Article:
Hamberger & Weiss LLP


Board Announces Proposals to Improve Medical Care for Injured Workers

On 4/17/18, the Board issued Subject No. 046-1058, which included a number of proposals the Board purports will improve medical care for injured workers.  The proposals include a planned June 2018 regulatory proposal to raise provider fees for services provided on or after 10/1/18. The Board also plans to eliminate the current Board treatment forms (C-4 and C-4.2) and replace them with the use of the CMS-1500 form commonly used by medical providers to bill health insurers.
The Board claims that this change is based on complaints from health providers that use of the C-4 and C-4.2 forms create significant additional administrative costs.  The Board plans to implement use of the CMS-1500 form by 1/1/19.
We believe that use of the CMS-1500 form will make it more difficult for self-insured employers, carriers, and third-party administrators to determine the appropriate payment rate as well as whether the treatment is casually related if a physician fails to attach a narrative report to the form. The CMS-1500 form does not provide any space to indicate a history of the injury, degree of disability, or indicate causal relationship to a date of injury or specific incident. Additionally, there is no space for a narrative. We recommend that our clients contact the Board and object to this proposed change because it will make it more difficult to administer claims and accurately pay injured workers.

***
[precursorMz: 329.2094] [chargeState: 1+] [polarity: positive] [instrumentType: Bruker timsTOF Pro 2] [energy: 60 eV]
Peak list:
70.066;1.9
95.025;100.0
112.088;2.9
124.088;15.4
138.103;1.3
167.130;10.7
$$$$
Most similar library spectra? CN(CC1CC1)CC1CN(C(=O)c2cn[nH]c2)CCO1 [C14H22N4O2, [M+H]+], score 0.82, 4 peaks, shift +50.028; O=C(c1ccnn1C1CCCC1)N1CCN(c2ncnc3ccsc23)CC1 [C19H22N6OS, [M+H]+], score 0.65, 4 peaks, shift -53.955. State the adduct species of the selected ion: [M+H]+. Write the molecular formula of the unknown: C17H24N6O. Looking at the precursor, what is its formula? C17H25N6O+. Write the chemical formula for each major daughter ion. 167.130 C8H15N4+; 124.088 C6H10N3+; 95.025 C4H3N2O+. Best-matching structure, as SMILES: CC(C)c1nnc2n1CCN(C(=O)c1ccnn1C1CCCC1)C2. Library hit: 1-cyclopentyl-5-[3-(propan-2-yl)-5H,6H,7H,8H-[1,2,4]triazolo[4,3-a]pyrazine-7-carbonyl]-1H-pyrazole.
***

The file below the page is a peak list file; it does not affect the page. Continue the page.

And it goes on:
The Board also announced that the first phase of the medical portal, one of the Board's Business Process Re-engineering (BPR) initiatives, will be rolled out later in 2018. An electronic medical portal allegedly will allow medical providers to “quickly and easily” determine whether their course of treatment is consistent with the Board’s Medical Treatment Guidelines. This is the first step in the Board’s transition to a paperless system.
Finally, the Board said that it and the Governor's Office are exploring options, including new legislation that will allow injured workers access to other provider types outside of physicians, chiropractors, podiatrists, and psychologists.  Proposed legislation would amend the Workers’ Compensation Law to allow nurse practitioners, physician’s assistants, licensed clinical social workers, and other providers to treat injured workers. We believe that although this proposed change may increase access to care for injured workers, it will come at the cost of a decline in quality of care.  We would object to the proposed legislation if it empowered such providers to render opinions on causal relationship upon which the Board could establish claims and make awards.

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